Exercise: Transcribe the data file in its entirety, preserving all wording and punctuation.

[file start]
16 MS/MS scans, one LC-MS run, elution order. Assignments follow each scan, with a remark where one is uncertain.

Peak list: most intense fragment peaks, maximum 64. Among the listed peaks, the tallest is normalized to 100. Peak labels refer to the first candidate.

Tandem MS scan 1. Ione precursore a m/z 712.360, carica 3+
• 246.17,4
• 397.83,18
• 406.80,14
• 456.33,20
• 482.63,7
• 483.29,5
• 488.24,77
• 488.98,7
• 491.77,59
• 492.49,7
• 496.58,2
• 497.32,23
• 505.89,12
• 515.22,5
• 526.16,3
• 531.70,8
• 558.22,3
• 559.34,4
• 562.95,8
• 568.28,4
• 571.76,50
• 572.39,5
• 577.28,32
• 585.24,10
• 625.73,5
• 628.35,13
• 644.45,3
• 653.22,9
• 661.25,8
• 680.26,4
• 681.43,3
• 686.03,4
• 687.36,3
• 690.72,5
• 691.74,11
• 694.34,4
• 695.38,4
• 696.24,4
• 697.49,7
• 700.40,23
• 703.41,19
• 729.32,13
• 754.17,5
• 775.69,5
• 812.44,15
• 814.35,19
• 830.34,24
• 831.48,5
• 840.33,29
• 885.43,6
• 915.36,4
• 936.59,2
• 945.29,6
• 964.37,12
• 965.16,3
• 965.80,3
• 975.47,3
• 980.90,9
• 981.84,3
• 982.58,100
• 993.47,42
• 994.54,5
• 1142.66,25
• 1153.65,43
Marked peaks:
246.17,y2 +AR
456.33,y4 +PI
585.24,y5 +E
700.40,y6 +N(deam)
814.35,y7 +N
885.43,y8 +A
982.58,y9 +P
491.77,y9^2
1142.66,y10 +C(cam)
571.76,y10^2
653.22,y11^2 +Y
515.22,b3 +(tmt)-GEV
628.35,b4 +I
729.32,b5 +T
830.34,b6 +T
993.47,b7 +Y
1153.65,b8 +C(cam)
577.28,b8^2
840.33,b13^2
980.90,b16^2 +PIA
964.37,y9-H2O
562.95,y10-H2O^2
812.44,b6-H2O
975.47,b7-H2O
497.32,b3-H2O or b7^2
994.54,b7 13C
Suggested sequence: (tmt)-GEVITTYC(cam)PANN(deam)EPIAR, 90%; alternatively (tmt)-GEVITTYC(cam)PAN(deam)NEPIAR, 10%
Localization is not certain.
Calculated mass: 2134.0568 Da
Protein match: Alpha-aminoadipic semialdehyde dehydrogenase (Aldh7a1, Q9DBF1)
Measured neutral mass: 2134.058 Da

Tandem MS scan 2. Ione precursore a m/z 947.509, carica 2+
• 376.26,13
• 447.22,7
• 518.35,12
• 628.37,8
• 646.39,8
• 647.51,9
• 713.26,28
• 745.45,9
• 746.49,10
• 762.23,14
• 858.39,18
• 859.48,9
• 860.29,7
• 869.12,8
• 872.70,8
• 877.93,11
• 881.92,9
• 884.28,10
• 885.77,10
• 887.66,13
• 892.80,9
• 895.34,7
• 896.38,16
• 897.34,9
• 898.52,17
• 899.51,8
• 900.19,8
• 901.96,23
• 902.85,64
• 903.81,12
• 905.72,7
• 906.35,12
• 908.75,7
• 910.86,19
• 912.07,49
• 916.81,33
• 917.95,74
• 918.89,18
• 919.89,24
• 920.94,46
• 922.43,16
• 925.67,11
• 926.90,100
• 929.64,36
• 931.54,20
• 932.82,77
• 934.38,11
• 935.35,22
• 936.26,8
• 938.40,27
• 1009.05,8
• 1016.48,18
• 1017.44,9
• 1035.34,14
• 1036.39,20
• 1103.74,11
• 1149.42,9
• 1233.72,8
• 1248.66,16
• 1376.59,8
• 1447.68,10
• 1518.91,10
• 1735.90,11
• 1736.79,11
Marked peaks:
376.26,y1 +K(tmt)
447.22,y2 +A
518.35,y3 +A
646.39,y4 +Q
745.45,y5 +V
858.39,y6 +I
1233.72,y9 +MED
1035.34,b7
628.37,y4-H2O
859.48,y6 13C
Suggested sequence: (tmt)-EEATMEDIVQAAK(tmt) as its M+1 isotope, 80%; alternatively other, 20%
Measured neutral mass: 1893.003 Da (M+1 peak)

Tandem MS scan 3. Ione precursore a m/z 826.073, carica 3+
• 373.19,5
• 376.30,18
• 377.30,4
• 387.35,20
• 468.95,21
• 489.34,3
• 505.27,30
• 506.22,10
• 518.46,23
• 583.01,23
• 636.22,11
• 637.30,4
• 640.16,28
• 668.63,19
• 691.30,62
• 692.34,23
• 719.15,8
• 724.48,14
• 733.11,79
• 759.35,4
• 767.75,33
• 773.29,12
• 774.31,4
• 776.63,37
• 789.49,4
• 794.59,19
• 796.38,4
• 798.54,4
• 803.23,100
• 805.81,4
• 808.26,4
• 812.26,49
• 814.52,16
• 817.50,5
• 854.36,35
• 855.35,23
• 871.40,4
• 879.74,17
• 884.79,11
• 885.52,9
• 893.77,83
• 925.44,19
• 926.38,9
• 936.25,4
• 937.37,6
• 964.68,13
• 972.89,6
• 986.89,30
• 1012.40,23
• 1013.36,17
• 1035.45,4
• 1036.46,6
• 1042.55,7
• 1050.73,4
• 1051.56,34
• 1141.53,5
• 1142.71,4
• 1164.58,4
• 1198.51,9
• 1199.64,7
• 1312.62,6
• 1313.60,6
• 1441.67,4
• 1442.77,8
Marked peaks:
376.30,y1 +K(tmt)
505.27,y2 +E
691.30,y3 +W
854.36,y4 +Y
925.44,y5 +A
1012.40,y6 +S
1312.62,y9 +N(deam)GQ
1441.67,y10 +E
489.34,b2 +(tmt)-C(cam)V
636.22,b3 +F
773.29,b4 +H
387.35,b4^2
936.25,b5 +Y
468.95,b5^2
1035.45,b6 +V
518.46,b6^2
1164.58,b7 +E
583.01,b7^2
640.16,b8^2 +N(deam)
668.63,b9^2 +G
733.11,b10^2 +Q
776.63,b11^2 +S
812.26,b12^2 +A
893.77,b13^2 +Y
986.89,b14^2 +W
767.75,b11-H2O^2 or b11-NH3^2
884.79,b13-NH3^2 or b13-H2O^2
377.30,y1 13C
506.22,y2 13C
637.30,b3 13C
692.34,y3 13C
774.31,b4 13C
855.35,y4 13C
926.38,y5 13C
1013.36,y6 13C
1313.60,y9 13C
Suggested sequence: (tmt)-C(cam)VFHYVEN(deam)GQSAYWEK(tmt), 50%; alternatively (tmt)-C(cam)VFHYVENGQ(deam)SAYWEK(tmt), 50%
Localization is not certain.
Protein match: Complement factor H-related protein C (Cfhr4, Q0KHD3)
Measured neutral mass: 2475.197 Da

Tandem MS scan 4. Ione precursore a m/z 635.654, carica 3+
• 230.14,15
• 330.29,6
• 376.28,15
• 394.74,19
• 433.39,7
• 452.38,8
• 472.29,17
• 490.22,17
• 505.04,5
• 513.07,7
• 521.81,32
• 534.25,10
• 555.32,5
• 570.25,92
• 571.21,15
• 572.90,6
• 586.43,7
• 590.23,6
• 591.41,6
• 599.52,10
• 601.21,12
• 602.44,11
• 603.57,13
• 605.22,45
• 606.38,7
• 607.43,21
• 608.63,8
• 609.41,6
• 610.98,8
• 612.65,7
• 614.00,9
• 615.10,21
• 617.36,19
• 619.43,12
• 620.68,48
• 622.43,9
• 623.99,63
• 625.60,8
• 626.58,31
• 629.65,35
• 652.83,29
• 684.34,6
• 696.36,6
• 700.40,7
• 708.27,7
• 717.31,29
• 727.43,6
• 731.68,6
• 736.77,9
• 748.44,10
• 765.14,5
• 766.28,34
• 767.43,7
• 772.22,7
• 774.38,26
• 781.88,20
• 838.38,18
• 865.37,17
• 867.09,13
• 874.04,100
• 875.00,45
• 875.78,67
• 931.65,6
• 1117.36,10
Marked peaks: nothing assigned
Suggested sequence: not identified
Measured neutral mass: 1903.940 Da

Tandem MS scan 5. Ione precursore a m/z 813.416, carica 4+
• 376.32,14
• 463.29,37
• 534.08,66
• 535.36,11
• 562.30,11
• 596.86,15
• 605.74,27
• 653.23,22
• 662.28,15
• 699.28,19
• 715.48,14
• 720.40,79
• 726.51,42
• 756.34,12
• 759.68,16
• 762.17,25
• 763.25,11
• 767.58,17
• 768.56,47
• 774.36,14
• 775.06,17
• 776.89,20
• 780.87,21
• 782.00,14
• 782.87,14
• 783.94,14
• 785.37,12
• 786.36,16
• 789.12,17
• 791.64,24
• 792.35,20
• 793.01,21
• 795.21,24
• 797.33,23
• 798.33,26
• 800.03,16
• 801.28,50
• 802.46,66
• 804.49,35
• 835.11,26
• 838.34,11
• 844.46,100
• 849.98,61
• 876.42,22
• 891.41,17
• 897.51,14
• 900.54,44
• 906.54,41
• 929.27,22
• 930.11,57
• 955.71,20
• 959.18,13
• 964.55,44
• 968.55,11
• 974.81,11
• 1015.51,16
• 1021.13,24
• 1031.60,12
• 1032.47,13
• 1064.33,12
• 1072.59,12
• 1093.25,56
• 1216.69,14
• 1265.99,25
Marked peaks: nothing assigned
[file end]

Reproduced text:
16 MS/MS scans, one LC-MS run, elution order. Assignments follow each scan, with a remark where one is uncertain.

Peak list: most intense fragment peaks, maximum 64. Among the listed peaks, the tallest is normalized to 100. Peak labels refer to the first candidate.

Tandem MS scan 1. Ione precursore a m/z 712.360, carica 3+
• 246.17,4
• 397.83,18
• 406.80,14
• 456.33,20
• 482.63,7
• 483.29,5
• 488.24,77
• 488.98,7
• 491.77,59
• 492.49,7
• 496.58,2
• 497.32,23
• 505.89,12
• 515.22,5
• 526.16,3
• 531.70,8
• 558.22,3
• 559.34,4
• 562.95,8
• 568.28,4
• 571.76,50
• 572.39,5
• 577.28,32
• 585.24,10
• 625.73,5
• 628.35,13
• 644.45,3
• 653.22,9
• 661.25,8
• 680.26,4
• 681.43,3
• 686.03,4
• 687.36,3
• 690.72,5
• 691.74,11
• 694.34,4
• 695.38,4
• 696.24,4
• 697.49,7
• 700.40,23
• 703.41,19
• 729.32,13
• 754.17,5
• 775.69,5
• 812.44,15
• 814.35,19
• 830.34,24
• 831.48,5
• 840.33,29
• 885.43,6
• 915.36,4
• 936.59,2
• 945.29,6
• 964.37,12
• 965.16,3
• 965.80,3
• 975.47,3
• 980.90,9
• 981.84,3
• 982.58,100
• 993.47,42
• 994.54,5
• 1142.66,25
• 1153.65,43
Marked peaks:
246.17,y2 +AR
456.33,y4 +PI
585.24,y5 +E
700.40,y6 +N(deam)
814.35,y7 +N
885.43,y8 +A
982.58,y9 +P
491.77,y9^2
1142.66,y10 +C(cam)
571.76,y10^2
653.22,y11^2 +Y
515.22,b3 +(tmt)-GEV
628.35,b4 +I
729.32,b5 +T
830.34,b6 +T
993.47,b7 +Y
1153.65,b8 +C(cam)
577.28,b8^2
840.33,b13^2
980.90,b16^2 +PIA
964.37,y9-H2O
562.95,y10-H2O^2
812.44,b6-H2O
975.47,b7-H2O
497.32,b3-H2O or b7^2
994.54,b7 13C
Suggested sequence: (tmt)-GEVITTYC(cam)PANN(deam)EPIAR, 90%; alternatively (tmt)-GEVITTYC(cam)PAN(deam)NEPIAR, 10%
Localization is not certain.
Calculated mass: 2134.0568 Da
Protein match: Alpha-aminoadipic semialdehyde dehydrogenase (Aldh7a1, Q9DBF1)
Measured neutral mass: 2134.058 Da

Tandem MS scan 2. Ione precursore a m/z 947.509, carica 2+
• 376.26,13
• 447.22,7
• 518.35,12
• 628.37,8
• 646.39,8
• 647.51,9
• 713.26,28
• 745.45,9
• 746.49,10
• 762.23,14
• 858.39,18
• 859.48,9
• 860.29,7
• 869.12,8
• 872.70,8
• 877.93,11
• 881.92,9
• 884.28,10
• 885.77,10
• 887.66,13
• 892.80,9
• 895.34,7
• 896.38,16
• 897.34,9
• 898.52,17
• 899.51,8
• 900.19,8
• 901.96,23
• 902.85,64
• 903.81,12
• 905.72,7
• 906.35,12
• 908.75,7
• 910.86,19
• 912.07,49
• 916.81,33
• 917.95,74
• 918.89,18
• 919.89,24
• 920.94,46
• 922.43,16
• 925.67,11
• 926.90,100
• 929.64,36
• 931.54,20
• 932.82,77
• 934.38,11
• 935.35,22
• 936.26,8
• 938.40,27
• 1009.05,8
• 1016.48,18
• 1017.44,9
• 1035.34,14
• 1036.39,20
• 1103.74,11
• 1149.42,9
• 1233.72,8
• 1248.66,16
• 1376.59,8
• 1447.68,10
• 1518.91,10
• 1735.90,11
• 1736.79,11
Marked peaks:
376.26,y1 +K(tmt)
447.22,y2 +A
518.35,y3 +A
646.39,y4 +Q
745.45,y5 +V
858.39,y6 +I
1233.72,y9 +MED
1035.34,b7
628.37,y4-H2O
859.48,y6 13C
Suggested sequence: (tmt)-EEATMEDIVQAAK(tmt) as its M+1 isotope, 80%; alternatively other, 20%
Measured neutral mass: 1893.003 Da (M+1 peak)

Tandem MS scan 3. Ione precursore a m/z 826.073, carica 3+
• 373.19,5
• 376.30,18
• 377.30,4
• 387.35,20
• 468.95,21
• 489.34,3
• 505.27,30
• 506.22,10
• 518.46,23
• 583.01,23
• 636.22,11
• 637.30,4
• 640.16,28
• 668.63,19
• 691.30,62
• 692.34,23
• 719.15,8
• 724.48,14
• 733.11,79
• 759.35,4
• 767.75,33
• 773.29,12
• 774.31,4
• 776.63,37
• 789.49,4
• 794.59,19
• 796.38,4
• 798.54,4
• 803.23,100
• 805.81,4
• 808.26,4
• 812.26,49
• 814.52,16
• 817.50,5
• 854.36,35
• 855.35,23
• 871.40,4
• 879.74,17
• 884.79,11
• 885.52,9
• 893.77,83
• 925.44,19
• 926.38,9
• 936.25,4
• 937.37,6
• 964.68,13
• 972.89,6
• 986.89,30
• 1012.40,23
• 1013.36,17
• 1035.45,4
• 1036.46,6
• 1042.55,7
• 1050.73,4
• 1051.56,34
• 1141.53,5
• 1142.71,4
• 1164.58,4
• 1198.51,9
• 1199.64,7
• 1312.62,6
• 1313.60,6
• 1441.67,4
• 1442.77,8
Marked peaks:
376.30,y1 +K(tmt)
505.27,y2 +E
691.30,y3 +W
854.36,y4 +Y
925.44,y5 +A
1012.40,y6 +S
1312.62,y9 +N(deam)GQ
1441.67,y10 +E
489.34,b2 +(tmt)-C(cam)V
636.22,b3 +F
773.29,b4 +H
387.35,b4^2
936.25,b5 +Y
468.95,b5^2
1035.45,b6 +V
518.46,b6^2
1164.58,b7 +E
583.01,b7^2
640.16,b8^2 +N(deam)
668.63,b9^2 +G
733.11,b10^2 +Q
776.63,b11^2 +S
812.26,b12^2 +A
893.77,b13^2 +Y
986.89,b14^2 +W
767.75,b11-H2O^2 or b11-NH3^2
884.79,b13-NH3^2 or b13-H2O^2
377.30,y1 13C
506.22,y2 13C
637.30,b3 13C
692.34,y3 13C
774.31,b4 13C
855.35,y4 13C
926.38,y5 13C
1013.36,y6 13C
1313.60,y9 13C
Suggested sequence: (tmt)-C(cam)VFHYVEN(deam)GQSAYWEK(tmt), 50%; alternatively (tmt)-C(cam)VFHYVENGQ(deam)SAYWEK(tmt), 50%
Localization is not certain.
Protein match: Complement factor H-related protein C (Cfhr4, Q0KHD3)
Measured neutral mass: 2475.197 Da

Tandem MS scan 4. Ione precursore a m/z 635.654, carica 3+
• 230.14,15
• 330.29,6
• 376.28,15
• 394.74,19
• 433.39,7
• 452.38,8
• 472.29,17
• 490.22,17
• 505.04,5
• 513.07,7
• 521.81,32
• 534.25,10
• 555.32,5
• 570.25,92
• 571.21,15
• 572.90,6
• 586.43,7
• 590.23,6
• 591.41,6
• 599.52,10
• 601.21,12
• 602.44,11
• 603.57,13
• 605.22,45
• 606.38,7
• 607.43,21
• 608.63,8
• 609.41,6
• 610.98,8
• 612.65,7
• 614.00,9
• 615.10,21
• 617.36,19
• 619.43,12
• 620.68,48
• 622.43,9
• 623.99,63
• 625.60,8
• 626.58,31
• 629.65,35
• 652.83,29
• 684.34,6
• 696.36,6
• 700.40,7
• 708.27,7
• 717.31,29
• 727.43,6
• 731.68,6
• 736.77,9
• 748.44,10
• 765.14,5
• 766.28,34
• 767.43,7
• 772.22,7
• 774.38,26
• 781.88,20
• 838.38,18
• 865.37,17
• 867.09,13
• 874.04,100
• 875.00,45
• 875.78,67
• 931.65,6
• 1117.36,10
Marked peaks: nothing assigned
Suggested sequence: not identified
Measured neutral mass: 1903.940 Da

Tandem MS scan 5. Ione precursore a m/z 813.416, carica 4+
• 376.32,14
• 463.29,37
• 534.08,66
• 535.36,11
• 562.30,11
• 596.86,15
• 605.74,27
• 653.23,22
• 662.28,15
• 699.28,19
• 715.48,14
• 720.40,79
• 726.51,42
• 756.34,12
• 759.68,16
• 762.17,25
• 763.25,11
• 767.58,17
• 768.56,47
• 774.36,14
• 775.06,17
• 776.89,20
• 780.87,21
• 782.00,14
• 782.87,14
• 783.94,14
• 785.37,12
• 786.36,16
• 789.12,17
• 791.64,24
• 792.35,20
• 793.01,21
• 795.21,24
• 797.33,23
• 798.33,26
• 800.03,16
• 801.28,50
• 802.46,66
• 804.49,35
• 835.11,26
• 838.34,11
• 844.46,100
• 849.98,61
• 876.42,22
• 891.41,17
• 897.51,14
• 900.54,44
• 906.54,41
• 929.27,22
• 930.11,57
• 955.71,20
• 959.18,13
• 964.55,44
• 968.55,11
• 974.81,11
• 1015.51,16
• 1021.13,24
• 1031.60,12
• 1032.47,13
• 1064.33,12
• 1072.59,12
• 1093.25,56
• 1216.69,14
• 1265.99,25
Marked peaks: nothing assigned